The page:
8. Thanks, Ramona! Glad you enjoyed the signs.

    I think the YA market is so fantastic these days -- so much out there for any kind of reader. When I was a teen there were a few things (the Scholastic brochure we could order from) but now there is so much diversity and a really stunning array of authors. It's fun to talk to teenagers and see what they are enjoying. Something for everyone!

  9. Judy, I want to know where that last half-mile was. Uphill? Really?? In Columbus they couldn't have found a nice flat 13.1 miles?? The signs were great--unexpected uphills, unexpected humor--sort of like real life, huh?

    I often browse the YA new fiction--my excuse is that I'm looking for something to tempt two teenagers--but, really, I've never outgrown my love of a good book. Best of luck with Tag, You're Dead!

  10. I love your Grim Reaper series! Seriously good!
    I am not a runner but a walker but 5 miles, maybe 6 is my limit. I live in Atlanta, GA, site of the largest 10K which takes place on July 4th each year. Ah the logic of it, heat and humidity to enjoy with 60,000 of your new best friends. The crowds, both running and watching are wonderful. People run in costumes, theres a Marine group that run in combat gear with packs, everything and there are walkers too. Very ecumenical.

  11. I used to say, "I only run when chased." Now, hey dude, what do you want? Phone, money, credit cards, car keys? Here ya go. But I have a college friend who runs - she's even done an Ironman. She came to Pittsburgh a bit a go and did the half-marathon. My sign was simple, "Way to go," but I really like Hallie's "If you can read this..." sign.

    After my MCL heals maybe I'll take up running. (Just kidding.)

  12. FChurch, I know! What was UP with that? The last mile we went half a mile downhill across this bridge, and the last half mile back up the other side. There was an ambulance parked halfway up the hill and there were a few people taking solace there as I slogged past. :) And yes, it is hard to tempt teenagers to least there's a lot out there to choose from!

    Anon, thank you so much for your kind words about the Grim Reaper series. Glad you enjoy them. The race in Atlanta sounds grueling but fun! I can't imagine how it would be to run with those packs on...

    Mary, the Ironman people are seriously amazing. I admire them immensely. And thanks for the laugh. :) I like picturing you putting your not-running ahead of your possessions.

  13. I will run this race no more forever! Congrats!

  14. Thanks, Pat! That would be a great sign. :)

  15. My sign would say, "Now where's my gin and tonic?" :-)

  16. My sign would say, "Why did I ever think this was a good idea?"

    Sort of like 500 pages into a manuscript:-)

    The most I can say about running is that when I was in London in January, I walked fifteen miles one day--accidentally!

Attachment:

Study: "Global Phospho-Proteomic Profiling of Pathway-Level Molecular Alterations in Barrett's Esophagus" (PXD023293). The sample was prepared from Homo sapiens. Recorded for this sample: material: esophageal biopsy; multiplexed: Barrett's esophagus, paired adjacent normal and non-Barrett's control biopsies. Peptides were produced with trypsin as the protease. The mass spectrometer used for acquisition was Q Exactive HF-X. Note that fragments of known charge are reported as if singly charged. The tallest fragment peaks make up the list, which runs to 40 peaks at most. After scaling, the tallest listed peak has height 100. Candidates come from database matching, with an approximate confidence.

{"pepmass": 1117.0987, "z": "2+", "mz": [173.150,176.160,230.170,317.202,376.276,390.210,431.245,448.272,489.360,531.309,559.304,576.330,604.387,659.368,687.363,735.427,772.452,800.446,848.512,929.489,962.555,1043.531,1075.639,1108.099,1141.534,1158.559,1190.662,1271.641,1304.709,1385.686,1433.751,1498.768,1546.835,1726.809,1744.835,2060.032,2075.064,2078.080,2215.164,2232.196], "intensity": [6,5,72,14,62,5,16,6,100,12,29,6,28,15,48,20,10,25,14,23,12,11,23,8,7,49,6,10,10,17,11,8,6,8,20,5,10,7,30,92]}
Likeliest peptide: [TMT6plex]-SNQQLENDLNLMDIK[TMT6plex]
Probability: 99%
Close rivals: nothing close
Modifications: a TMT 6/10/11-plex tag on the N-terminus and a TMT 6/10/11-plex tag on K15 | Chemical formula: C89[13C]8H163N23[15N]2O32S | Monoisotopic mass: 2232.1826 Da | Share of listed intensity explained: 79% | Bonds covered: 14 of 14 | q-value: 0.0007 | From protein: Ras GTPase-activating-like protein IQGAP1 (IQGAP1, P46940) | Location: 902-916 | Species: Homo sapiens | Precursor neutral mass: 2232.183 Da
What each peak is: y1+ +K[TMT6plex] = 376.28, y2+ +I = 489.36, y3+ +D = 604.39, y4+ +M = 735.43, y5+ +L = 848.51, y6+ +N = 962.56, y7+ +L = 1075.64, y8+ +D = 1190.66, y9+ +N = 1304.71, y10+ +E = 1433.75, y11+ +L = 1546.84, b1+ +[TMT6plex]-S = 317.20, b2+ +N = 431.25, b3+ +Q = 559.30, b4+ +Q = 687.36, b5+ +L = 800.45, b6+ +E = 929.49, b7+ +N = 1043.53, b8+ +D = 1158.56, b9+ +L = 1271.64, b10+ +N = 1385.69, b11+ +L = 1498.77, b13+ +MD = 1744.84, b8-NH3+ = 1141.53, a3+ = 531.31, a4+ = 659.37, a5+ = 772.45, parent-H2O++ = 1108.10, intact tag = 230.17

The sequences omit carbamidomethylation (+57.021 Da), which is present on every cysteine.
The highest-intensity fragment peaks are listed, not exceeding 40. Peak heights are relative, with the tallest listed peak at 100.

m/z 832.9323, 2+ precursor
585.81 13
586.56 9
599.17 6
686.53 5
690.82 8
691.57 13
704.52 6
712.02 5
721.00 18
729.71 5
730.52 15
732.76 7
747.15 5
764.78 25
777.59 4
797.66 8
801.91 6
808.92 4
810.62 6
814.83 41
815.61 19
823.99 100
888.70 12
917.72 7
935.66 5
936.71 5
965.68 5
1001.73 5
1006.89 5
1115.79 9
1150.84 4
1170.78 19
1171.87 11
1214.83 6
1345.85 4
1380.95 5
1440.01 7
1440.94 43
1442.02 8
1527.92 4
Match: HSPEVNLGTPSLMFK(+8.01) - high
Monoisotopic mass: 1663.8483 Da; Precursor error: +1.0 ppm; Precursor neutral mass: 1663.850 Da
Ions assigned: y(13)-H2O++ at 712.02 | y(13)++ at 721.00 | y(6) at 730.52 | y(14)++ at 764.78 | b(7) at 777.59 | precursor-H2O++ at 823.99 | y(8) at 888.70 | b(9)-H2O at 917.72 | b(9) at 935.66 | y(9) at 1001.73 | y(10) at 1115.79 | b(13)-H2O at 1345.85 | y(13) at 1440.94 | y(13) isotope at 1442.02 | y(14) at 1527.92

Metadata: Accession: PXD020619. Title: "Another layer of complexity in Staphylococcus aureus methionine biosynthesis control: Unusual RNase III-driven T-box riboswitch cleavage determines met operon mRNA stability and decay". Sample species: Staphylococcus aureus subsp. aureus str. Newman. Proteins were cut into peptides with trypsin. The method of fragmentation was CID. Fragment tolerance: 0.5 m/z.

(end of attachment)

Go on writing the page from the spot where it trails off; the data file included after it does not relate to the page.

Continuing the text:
Bravo to all you runners, and best of luck with the book!

  17. Wow Wow wow! So impressive...!And it is SO like writing, except for the hurting feet. And knees. But sometimes I say: You can stop--If you write 25 more words. And then 25 more and 25 more.

    Oh, my sign? would ask: WHAT DID YOU DO WITH THE REAL HANK? Because I would not be running. Believe me. (I used to, then I blew out my knees. End of running.)

    SO proud of you! And yes, more about your YA! Do tell..

  18. Haha, Lisa. Good sign. :)

    Thank you, Libby!

    Deborah, yes, that sign would be VERY fitting. I thought that more than once as I was slogging away. And you're right. It would definitely fit in the dark recesses of book writing...

    Thanks, Hank! Yes, it is mentally painful to write, just as it is physically painful to run. :) Love your sign.

    About the YA -- yes, I am super excited! I remember sitting at a table at a book festival once and seeing an author with tons of kids in his line (I believe it was Jeff Smith, who writes the Bone graphic novels), and thinking Hey, I want that to be me! So here's me, giving it a go! :) It's fun this time for my book launch party I've been telling my kids to invite their friends -- they might actually enjoy reading this book! LOL

  19. My sign would say: Time For Coffee- Great post and congrats on the race!

  20. RUN? I THOUGHT IT SAID FUN! Seriously, major kudos. I am a runner and there is no way I would ever enter anything more strenuous that an a 5k. You may call me chicken.

    Congratulations on attempting a half-marathon. You are my hero for finishing it.

  21. Thanks, Jamie! I know a lot of runners who need their coffee before they even attempt a run -- which could pose its own problems if you want to run very far. :)

    Haha, Kait, that would be a good sign! And I won't call you chicken at all. Maybe you're just smarter than I am. :) Thanks so much!

  22. Wow, Judy! Congratulations on the half marathon. What an achievement. I love the signs held up for you, so funny. My sign would read something like, "If Kathy's running, you should be, too, because it can only mean zombies are chasing."

    I looked up all the books you write, Judy, and they all look like great reads, so more on my list. Tag, You're Dead looks especially interesting, and I'll start with that one. Thanks for visiting the Reds today!

  23. Judy, congratulations! I'm a serious walker, but I'd never attempt any kind of run... well, maybe if there was a sign that read "Chocolate for everyone who crosses the finish line"!

    I used to know someone who finished dead last in every race. She was very proud to just finish; she didn't care about how long it took. I always admired her for that.

    Now to go look for your books.

    Deb Romano

  24. Kathy, love that sign idea! Very relevant to today's pop culture, as well. :) Thanks so much for looking up Tag!

    Deb, walking is really my preferred method, as well, when it comes right down to it! And that sign would definitely do it for me! Chocolate is a great motivator. :) I admire your friend, too -- I have a running calendar, and one month it says, "Finishing dead last beats not finishing, which is better than not starting at all!"